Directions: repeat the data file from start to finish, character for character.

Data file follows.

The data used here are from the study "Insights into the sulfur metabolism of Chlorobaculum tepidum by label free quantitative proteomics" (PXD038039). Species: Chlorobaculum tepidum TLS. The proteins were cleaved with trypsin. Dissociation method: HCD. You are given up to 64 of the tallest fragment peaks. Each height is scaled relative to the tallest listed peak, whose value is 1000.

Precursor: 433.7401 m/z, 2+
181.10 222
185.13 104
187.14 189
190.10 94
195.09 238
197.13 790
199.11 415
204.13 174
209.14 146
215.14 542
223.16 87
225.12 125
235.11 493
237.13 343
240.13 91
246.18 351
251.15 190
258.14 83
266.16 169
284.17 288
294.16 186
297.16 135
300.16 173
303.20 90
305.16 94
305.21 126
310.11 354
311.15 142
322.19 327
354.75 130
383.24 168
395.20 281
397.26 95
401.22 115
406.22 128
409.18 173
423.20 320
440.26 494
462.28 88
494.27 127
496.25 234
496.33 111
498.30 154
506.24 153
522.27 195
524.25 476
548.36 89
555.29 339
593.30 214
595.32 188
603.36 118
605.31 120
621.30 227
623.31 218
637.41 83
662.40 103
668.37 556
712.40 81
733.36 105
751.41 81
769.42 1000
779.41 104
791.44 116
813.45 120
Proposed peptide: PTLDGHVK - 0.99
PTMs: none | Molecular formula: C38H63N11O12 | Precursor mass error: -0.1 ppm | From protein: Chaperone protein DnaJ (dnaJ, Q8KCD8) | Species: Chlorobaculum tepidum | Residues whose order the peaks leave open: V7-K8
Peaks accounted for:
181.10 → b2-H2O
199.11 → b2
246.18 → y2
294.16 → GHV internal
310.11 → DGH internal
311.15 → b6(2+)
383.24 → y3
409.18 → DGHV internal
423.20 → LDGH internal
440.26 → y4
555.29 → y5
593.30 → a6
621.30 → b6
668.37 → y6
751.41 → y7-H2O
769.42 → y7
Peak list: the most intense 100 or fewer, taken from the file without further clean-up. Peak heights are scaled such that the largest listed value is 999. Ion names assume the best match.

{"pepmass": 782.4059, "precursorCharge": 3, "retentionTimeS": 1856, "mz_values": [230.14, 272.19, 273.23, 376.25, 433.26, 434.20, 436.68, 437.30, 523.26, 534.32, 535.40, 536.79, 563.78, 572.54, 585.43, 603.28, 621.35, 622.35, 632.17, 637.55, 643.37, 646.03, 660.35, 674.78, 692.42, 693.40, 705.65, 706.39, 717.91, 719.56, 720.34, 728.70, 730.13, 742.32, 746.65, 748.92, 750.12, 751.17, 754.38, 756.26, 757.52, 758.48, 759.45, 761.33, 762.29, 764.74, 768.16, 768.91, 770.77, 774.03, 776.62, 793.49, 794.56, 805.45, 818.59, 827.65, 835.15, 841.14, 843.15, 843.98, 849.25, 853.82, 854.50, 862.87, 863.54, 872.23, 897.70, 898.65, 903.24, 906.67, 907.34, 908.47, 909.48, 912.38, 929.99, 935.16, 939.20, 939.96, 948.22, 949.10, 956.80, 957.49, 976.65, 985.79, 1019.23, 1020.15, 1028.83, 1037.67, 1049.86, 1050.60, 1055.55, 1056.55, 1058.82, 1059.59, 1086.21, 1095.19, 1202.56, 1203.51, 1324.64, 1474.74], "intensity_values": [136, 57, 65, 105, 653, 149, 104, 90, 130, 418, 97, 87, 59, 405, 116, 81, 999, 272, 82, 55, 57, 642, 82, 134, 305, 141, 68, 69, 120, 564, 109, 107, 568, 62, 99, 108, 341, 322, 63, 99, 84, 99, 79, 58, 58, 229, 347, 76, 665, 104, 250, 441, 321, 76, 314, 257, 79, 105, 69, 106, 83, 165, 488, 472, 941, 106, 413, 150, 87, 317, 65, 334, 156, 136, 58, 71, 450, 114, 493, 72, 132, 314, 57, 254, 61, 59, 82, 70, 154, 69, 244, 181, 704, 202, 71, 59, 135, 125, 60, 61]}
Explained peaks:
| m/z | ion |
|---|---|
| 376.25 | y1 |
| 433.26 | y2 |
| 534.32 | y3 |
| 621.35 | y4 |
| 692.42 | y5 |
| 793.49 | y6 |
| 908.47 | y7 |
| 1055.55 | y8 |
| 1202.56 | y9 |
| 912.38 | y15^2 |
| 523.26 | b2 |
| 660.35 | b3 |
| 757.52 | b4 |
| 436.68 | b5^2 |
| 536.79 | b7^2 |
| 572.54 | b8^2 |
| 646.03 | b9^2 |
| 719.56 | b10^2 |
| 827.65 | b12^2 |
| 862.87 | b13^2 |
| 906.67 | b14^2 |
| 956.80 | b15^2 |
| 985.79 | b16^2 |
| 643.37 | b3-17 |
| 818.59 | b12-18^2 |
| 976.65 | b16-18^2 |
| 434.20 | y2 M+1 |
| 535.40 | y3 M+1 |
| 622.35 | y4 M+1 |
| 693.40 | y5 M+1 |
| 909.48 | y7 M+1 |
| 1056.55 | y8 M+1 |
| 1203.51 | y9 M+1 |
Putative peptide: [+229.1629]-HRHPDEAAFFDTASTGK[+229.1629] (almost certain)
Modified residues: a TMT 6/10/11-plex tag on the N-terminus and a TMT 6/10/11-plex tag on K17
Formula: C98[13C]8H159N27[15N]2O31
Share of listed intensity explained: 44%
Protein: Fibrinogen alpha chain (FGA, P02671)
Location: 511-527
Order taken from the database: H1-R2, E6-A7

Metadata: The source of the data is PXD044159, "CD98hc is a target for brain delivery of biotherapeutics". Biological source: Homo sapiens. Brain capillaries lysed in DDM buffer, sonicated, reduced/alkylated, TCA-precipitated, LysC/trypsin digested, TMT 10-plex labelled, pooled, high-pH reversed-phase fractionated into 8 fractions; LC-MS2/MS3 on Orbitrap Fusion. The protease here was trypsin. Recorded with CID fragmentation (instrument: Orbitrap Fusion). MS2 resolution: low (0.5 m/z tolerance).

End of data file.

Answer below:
The data used here are from the study "Insights into the sulfur metabolism of Chlorobaculum tepidum by label free quantitative proteomics" (PXD038039). Species: Chlorobaculum tepidum TLS. The proteins were cleaved with trypsin. Dissociation method: HCD. You are given up to 64 of the tallest fragment peaks. Each height is scaled relative to the tallest listed peak, whose value is 1000.

Precursor: 433.7401 m/z, 2+
181.10 222
185.13 104
187.14 189
190.10 94
195.09 238
197.13 790
199.11 415
204.13 174
209.14 146
215.14 542
223.16 87
225.12 125
235.11 493
237.13 343
240.13 91
246.18 351
251.15 190
258.14 83
266.16 169
284.17 288
294.16 186
297.16 135
300.16 173
303.20 90
305.16 94
305.21 126
310.11 354
311.15 142
322.19 327
354.75 130
383.24 168
395.20 281
397.26 95
401.22 115
406.22 128
409.18 173
423.20 320
440.26 494
462.28 88
494.27 127
496.25 234
496.33 111
498.30 154
506.24 153
522.27 195
524.25 476
548.36 89
555.29 339
593.30 214
595.32 188
603.36 118
605.31 120
621.30 227
623.31 218
637.41 83
662.40 103
668.37 556
712.40 81
733.36 105
751.41 81
769.42 1000
779.41 104
791.44 116
813.45 120
Proposed peptide: PTLDGHVK - 0.99
PTMs: none | Molecular formula: C38H63N11O12 | Precursor mass error: -0.1 ppm | From protein: Chaperone protein DnaJ (dnaJ, Q8KCD8) | Species: Chlorobaculum tepidum | Residues whose order the peaks leave open: V7-K8
Peaks accounted for:
181.10 → b2-H2O
199.11 → b2
246.18 → y2
294.16 → GHV internal
310.11 → DGH internal
311.15 → b6(2+)
383.24 → y3
409.18 → DGHV internal
423.20 → LDGH internal
440.26 → y4
555.29 → y5
593.30 → a6
621.30 → b6
668.37 → y6
751.41 → y7-H2O
769.42 → y7
Peak list: the most intense 100 or fewer, taken from the file without further clean-up. Peak heights are scaled such that the largest listed value is 999. Ion names assume the best match.

{"pepmass": 782.4059, "precursorCharge": 3, "retentionTimeS": 1856, "mz_values": [230.14, 272.19, 273.23, 376.25, 433.26, 434.20, 436.68, 437.30, 523.26, 534.32, 535.40, 536.79, 563.78, 572.54, 585.43, 603.28, 621.35, 622.35, 632.17, 637.55, 643.37, 646.03, 660.35, 674.78, 692.42, 693.40, 705.65, 706.39, 717.91, 719.56, 720.34, 728.70, 730.13, 742.32, 746.65, 748.92, 750.12, 751.17, 754.38, 756.26, 757.52, 758.48, 759.45, 761.33, 762.29, 764.74, 768.16, 768.91, 770.77, 774.03, 776.62, 793.49, 794.56, 805.45, 818.59, 827.65, 835.15, 841.14, 843.15, 843.98, 849.25, 853.82, 854.50, 862.87, 863.54, 872.23, 897.70, 898.65, 903.24, 906.67, 907.34, 908.47, 909.48, 912.38, 929.99, 935.16, 939.20, 939.96, 948.22, 949.10, 956.80, 957.49, 976.65, 985.79, 1019.23, 1020.15, 1028.83, 1037.67, 1049.86, 1050.60, 1055.55, 1056.55, 1058.82, 1059.59, 1086.21, 1095.19, 1202.56, 1203.51, 1324.64, 1474.74], "intensity_values": [136, 57, 65, 105, 653, 149, 104, 90, 130, 418, 97, 87, 59, 405, 116, 81, 999, 272, 82, 55, 57, 642, 82, 134, 305, 141, 68, 69, 120, 564, 109, 107, 568, 62, 99, 108, 341, 322, 63, 99, 84, 99, 79, 58, 58, 229, 347, 76, 665, 104, 250, 441, 321, 76, 314, 257, 79, 105, 69, 106, 83, 165, 488, 472, 941, 106, 413, 150, 87, 317, 65, 334, 156, 136, 58, 71, 450, 114, 493, 72, 132, 314, 57, 254, 61, 59, 82, 70, 154, 69, 244, 181, 704, 202, 71, 59, 135, 125, 60, 61]}
Explained peaks:
| m/z | ion |
|---|---|
| 376.25 | y1 |
| 433.26 | y2 |
| 534.32 | y3 |
| 621.35 | y4 |
| 692.42 | y5 |
| 793.49 | y6 |
| 908.47 | y7 |
| 1055.55 | y8 |
| 1202.56 | y9 |
| 912.38 | y15^2 |
| 523.26 | b2 |
| 660.35 | b3 |
| 757.52 | b4 |
| 436.68 | b5^2 |
| 536.79 | b7^2 |
| 572.54 | b8^2 |
| 646.03 | b9^2 |
| 719.56 | b10^2 |
| 827.65 | b12^2 |
| 862.87 | b13^2 |
| 906.67 | b14^2 |
| 956.80 | b15^2 |
| 985.79 | b16^2 |
| 643.37 | b3-17 |
| 818.59 | b12-18^2 |
| 976.65 | b16-18^2 |
| 434.20 | y2 M+1 |
| 535.40 | y3 M+1 |
| 622.35 | y4 M+1 |
| 693.40 | y5 M+1 |
| 909.48 | y7 M+1 |
| 1056.55 | y8 M+1 |
| 1203.51 | y9 M+1 |
Putative peptide: [+229.1629]-HRHPDEAAFFDTASTGK[+229.1629] (almost certain)
Modified residues: a TMT 6/10/11-plex tag on the N-terminus and a TMT 6/10/11-plex tag on K17
Formula: C98[13C]8H159N27[15N]2O31
Share of listed intensity explained: 44%
Protein: Fibrinogen alpha chain (FGA, P02671)
Location: 511-527
Order taken from the database: H1-R2, E6-A7

Metadata: The source of the data is PXD044159, "CD98hc is a target for brain delivery of biotherapeutics". Biological source: Homo sapiens. Brain capillaries lysed in DDM buffer, sonicated, reduced/alkylated, TCA-precipitated, LysC/trypsin digested, TMT 10-plex labelled, pooled, high-pH reversed-phase fractionated into 8 fractions; LC-MS2/MS3 on Orbitrap Fusion. The protease here was trypsin. Recorded with CID fragmentation (instrument: Orbitrap Fusion). MS2 resolution: low (0.5 m/z tolerance).